She would have to forgive the young man for her own sake. Her pain was so intense that she was unable to study or concentrate. At her lowest point she even contemplated dropping all of her classes. She tried to build new relationships but failed. Finally she realized that if she wanted to go on with her life she would have to forgive and forget. And she did forgive. No longer is she a slave to her anger, spite, hate, and hurt.

It’s hard to forgive someone who has hurt us. We think of ways we could get even. Sometimes we just want to write the person off and ignore them as if they no longer exist. It’s difficult to forgive. And yet the one thing we all have in common is that we have all been hurt by someone else. It may have been intentionally or accidentally, but we’ve all been there. How we respond is the key.


Dear God, help me to forgive and let go. In Jesus Name, Amen.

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Generosity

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“When he began the reckoning, one who owed him ten thousand talents was brought to him; and, as he could not pay, his lord ordered him to be sold, together with his wife and children and all his possessions, and payment to be made. So the slave fell on his knees before him, saying, ‘Have patience with me, and I will pay you everything.’ And out of pity for him, the lord of that slave released him and forgave him the debt.” (Matthew 18.24-27)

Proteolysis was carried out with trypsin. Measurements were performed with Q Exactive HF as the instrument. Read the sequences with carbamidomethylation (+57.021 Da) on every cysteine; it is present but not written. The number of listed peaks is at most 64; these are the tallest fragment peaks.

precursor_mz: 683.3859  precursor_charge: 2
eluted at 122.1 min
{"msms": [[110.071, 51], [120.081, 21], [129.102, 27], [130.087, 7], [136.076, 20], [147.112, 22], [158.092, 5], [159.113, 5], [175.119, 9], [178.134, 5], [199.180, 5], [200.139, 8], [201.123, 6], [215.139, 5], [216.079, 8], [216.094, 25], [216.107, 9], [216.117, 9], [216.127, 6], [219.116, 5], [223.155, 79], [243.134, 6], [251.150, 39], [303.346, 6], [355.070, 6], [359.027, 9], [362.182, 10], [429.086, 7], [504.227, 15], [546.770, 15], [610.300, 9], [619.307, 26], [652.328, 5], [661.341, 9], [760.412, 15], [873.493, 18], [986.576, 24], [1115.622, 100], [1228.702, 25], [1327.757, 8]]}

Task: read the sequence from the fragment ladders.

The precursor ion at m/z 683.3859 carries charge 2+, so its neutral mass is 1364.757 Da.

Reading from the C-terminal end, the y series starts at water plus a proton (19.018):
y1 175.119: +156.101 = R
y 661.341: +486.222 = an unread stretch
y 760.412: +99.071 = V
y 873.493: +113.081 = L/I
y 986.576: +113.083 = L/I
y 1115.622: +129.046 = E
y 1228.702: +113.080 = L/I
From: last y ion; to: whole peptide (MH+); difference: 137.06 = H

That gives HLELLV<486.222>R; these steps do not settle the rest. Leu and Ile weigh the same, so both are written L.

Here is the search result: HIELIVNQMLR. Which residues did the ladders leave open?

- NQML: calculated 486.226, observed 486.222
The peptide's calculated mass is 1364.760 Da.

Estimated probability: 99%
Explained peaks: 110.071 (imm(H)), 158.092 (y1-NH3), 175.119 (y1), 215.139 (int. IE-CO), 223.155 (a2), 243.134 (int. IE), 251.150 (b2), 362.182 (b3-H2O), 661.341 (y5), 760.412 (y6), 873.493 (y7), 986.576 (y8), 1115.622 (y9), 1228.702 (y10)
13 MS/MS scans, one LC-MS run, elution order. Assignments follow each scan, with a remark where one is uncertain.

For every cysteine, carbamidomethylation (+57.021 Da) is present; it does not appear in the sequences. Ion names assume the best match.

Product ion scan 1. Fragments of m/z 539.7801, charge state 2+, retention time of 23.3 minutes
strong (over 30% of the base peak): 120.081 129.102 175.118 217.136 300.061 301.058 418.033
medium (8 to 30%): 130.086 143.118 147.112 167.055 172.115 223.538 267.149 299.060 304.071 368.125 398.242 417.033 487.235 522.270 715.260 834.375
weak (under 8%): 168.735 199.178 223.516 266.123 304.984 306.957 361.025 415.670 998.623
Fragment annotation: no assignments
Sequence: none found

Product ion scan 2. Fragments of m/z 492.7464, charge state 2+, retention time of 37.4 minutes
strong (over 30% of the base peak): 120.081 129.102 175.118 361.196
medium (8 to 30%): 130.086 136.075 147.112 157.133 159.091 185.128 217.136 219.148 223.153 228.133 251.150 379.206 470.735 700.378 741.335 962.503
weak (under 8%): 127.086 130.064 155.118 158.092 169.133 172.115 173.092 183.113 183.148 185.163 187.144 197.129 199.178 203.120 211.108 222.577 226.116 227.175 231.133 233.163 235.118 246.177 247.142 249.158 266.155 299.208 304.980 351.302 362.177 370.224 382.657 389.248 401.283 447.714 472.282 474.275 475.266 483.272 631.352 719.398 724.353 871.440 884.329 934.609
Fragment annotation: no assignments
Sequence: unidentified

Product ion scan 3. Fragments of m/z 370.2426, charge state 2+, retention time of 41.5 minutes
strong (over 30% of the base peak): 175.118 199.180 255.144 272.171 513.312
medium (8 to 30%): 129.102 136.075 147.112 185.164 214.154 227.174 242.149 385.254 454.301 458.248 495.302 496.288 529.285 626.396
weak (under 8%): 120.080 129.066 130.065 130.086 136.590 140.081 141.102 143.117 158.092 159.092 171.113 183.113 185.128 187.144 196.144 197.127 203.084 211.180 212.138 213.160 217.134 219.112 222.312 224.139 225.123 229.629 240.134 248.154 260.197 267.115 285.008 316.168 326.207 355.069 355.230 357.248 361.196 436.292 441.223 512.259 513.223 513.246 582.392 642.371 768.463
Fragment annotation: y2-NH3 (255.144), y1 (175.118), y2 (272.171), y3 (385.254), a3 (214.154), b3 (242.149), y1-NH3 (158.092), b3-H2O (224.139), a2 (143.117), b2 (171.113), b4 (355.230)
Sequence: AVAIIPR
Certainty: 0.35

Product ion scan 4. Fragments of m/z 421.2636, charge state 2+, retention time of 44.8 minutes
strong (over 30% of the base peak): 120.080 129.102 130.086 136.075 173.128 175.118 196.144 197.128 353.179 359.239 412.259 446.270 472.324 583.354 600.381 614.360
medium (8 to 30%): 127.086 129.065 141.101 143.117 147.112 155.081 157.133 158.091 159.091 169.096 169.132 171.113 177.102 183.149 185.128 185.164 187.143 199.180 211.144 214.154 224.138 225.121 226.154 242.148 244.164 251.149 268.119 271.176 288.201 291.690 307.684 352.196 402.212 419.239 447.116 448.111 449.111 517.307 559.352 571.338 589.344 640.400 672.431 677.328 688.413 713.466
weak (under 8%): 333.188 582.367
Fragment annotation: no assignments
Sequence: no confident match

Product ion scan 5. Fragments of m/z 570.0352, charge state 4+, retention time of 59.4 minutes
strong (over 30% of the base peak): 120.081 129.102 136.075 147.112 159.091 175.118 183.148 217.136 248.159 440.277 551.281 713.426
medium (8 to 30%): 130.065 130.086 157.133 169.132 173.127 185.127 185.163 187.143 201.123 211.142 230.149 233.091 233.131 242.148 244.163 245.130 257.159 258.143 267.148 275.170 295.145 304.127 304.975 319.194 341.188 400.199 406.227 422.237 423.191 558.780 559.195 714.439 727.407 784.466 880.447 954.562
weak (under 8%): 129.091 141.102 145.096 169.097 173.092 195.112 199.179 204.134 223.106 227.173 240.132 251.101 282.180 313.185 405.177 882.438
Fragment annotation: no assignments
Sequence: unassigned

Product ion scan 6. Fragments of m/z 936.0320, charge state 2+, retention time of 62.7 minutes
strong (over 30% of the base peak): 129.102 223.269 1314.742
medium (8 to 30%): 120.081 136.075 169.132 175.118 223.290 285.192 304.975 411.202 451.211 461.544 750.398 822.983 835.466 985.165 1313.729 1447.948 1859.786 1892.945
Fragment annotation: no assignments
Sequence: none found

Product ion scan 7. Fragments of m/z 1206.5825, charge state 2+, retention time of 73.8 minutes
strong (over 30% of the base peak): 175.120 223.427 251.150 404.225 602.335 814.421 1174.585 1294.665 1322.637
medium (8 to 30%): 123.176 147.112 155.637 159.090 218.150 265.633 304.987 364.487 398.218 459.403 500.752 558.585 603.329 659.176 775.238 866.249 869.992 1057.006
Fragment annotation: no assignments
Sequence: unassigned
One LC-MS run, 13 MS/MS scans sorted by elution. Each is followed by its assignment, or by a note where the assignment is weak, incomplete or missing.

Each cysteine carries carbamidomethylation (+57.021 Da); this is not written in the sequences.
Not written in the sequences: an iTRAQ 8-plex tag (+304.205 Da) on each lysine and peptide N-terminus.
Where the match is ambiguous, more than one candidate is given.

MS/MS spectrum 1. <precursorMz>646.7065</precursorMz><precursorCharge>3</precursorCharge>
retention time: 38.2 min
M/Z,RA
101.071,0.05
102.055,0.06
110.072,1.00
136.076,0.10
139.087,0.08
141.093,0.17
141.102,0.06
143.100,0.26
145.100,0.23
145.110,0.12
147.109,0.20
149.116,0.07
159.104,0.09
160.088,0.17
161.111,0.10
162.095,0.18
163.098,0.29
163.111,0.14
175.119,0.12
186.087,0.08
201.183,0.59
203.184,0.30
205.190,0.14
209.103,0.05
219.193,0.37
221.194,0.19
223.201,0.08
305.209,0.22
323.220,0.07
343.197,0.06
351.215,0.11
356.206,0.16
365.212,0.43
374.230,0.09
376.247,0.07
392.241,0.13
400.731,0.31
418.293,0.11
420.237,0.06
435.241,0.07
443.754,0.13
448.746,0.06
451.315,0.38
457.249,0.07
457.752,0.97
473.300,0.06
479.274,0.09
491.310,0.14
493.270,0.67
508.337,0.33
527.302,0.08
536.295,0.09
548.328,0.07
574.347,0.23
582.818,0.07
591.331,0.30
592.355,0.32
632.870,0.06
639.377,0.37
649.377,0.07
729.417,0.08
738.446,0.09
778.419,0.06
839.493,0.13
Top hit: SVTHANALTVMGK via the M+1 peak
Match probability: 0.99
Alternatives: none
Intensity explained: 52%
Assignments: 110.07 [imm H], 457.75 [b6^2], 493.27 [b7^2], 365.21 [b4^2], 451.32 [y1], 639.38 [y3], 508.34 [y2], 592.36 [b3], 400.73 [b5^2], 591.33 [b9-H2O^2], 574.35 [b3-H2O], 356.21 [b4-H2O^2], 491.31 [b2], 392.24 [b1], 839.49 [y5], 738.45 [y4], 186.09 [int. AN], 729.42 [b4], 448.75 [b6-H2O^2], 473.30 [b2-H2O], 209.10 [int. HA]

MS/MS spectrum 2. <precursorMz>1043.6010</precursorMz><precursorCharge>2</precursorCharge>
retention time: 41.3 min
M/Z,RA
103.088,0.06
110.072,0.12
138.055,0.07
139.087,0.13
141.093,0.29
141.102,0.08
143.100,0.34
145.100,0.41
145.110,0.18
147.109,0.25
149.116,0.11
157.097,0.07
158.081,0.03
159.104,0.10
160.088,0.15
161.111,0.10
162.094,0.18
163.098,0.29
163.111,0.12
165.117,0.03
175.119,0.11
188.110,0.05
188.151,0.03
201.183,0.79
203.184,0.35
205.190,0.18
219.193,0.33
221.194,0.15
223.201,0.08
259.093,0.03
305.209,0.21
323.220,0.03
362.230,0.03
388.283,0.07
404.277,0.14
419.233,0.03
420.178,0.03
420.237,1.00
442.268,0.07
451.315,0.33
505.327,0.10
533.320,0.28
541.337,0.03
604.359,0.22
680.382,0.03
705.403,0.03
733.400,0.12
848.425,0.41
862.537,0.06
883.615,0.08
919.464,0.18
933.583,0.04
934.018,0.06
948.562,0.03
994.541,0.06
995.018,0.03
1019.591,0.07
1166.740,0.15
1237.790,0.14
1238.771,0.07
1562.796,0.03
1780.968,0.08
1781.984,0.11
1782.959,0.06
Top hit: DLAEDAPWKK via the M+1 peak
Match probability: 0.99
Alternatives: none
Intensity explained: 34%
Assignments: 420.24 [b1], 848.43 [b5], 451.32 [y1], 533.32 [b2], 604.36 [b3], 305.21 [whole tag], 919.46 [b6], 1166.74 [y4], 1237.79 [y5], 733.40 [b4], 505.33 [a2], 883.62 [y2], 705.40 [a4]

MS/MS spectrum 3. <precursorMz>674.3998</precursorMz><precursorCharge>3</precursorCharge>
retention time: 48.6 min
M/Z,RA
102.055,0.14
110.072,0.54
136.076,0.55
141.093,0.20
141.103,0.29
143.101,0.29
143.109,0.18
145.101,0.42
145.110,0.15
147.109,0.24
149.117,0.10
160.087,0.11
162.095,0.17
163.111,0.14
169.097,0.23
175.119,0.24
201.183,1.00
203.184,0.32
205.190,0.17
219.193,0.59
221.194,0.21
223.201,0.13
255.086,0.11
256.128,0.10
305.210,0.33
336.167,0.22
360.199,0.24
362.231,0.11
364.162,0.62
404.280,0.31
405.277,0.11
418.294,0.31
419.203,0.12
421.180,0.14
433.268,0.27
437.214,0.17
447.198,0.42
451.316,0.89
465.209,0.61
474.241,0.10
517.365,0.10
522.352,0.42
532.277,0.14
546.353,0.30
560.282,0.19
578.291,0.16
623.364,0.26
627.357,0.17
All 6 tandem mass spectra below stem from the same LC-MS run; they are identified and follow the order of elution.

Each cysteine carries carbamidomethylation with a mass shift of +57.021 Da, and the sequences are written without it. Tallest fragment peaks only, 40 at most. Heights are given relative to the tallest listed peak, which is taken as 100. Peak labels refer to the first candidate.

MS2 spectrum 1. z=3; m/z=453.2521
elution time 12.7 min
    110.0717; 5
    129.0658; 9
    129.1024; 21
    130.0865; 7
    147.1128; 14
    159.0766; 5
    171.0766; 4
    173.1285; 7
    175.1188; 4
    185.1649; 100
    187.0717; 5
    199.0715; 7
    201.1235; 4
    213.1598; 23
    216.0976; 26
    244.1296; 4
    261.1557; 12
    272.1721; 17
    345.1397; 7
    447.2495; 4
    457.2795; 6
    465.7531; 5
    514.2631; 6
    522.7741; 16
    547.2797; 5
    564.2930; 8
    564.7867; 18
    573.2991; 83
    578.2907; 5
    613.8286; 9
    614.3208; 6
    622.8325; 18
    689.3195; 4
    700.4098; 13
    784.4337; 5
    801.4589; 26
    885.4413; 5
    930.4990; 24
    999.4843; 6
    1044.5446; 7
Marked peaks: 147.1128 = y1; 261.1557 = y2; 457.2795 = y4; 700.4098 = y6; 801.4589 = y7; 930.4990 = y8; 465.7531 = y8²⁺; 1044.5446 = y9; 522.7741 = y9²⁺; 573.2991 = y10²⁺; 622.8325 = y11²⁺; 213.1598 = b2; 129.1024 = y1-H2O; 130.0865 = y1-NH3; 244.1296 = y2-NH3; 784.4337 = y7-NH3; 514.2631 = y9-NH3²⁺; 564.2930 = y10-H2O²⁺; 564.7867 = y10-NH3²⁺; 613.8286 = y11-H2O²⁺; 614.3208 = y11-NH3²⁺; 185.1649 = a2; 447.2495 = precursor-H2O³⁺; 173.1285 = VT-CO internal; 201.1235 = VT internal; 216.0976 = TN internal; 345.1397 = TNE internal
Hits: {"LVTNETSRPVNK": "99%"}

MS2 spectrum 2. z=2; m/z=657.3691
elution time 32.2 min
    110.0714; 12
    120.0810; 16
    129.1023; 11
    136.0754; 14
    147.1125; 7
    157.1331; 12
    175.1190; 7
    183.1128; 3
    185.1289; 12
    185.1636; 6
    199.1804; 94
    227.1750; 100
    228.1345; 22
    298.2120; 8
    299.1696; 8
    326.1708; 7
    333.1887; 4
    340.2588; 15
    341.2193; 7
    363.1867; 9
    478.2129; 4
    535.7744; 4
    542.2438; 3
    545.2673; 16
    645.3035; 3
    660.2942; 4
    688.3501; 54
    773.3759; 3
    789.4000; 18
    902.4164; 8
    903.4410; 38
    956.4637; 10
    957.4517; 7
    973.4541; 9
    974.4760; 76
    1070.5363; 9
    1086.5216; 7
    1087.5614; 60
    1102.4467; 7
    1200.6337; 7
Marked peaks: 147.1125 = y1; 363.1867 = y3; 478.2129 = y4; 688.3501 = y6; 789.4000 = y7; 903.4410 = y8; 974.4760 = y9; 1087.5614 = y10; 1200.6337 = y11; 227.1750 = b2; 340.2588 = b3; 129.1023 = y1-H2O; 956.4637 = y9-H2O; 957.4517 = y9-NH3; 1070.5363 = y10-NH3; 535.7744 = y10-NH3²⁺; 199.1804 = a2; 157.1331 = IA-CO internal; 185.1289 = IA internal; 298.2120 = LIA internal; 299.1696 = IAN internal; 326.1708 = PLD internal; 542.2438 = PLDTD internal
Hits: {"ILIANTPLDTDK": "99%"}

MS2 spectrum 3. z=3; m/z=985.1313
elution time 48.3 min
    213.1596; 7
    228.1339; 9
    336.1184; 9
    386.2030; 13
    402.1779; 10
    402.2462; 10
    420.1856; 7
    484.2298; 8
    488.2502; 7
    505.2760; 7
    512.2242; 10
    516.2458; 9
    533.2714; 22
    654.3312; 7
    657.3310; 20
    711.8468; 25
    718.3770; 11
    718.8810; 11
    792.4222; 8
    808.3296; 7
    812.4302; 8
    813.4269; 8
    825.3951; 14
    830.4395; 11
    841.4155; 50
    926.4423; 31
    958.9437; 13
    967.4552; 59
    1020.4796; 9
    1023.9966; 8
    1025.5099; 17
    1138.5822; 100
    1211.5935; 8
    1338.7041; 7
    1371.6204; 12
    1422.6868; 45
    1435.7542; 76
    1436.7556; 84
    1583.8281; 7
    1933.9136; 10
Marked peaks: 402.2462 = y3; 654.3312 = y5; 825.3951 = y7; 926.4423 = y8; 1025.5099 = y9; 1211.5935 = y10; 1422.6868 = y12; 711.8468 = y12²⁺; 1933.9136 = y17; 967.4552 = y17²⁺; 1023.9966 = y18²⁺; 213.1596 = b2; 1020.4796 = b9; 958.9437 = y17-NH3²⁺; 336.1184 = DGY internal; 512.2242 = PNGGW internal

Jesus told a parable. A certain king wanted to settle accounts with his servants so he called them in one by one. There was a servant who owed the king ten thousand talents – a vast sum of money. It would be impossible for the servant to ever pay off his debt. He would have to work 150,000 years to earn ten thousand talents. The average person could not even comprehend such a gigantic sum. Jesus exaggerates the figure deliberately. He wants us to see that the servant could never pay the debt off no matter how hard he worked, no matter how much over time he put in, no matter how many weekends he worked. It was downright impossible.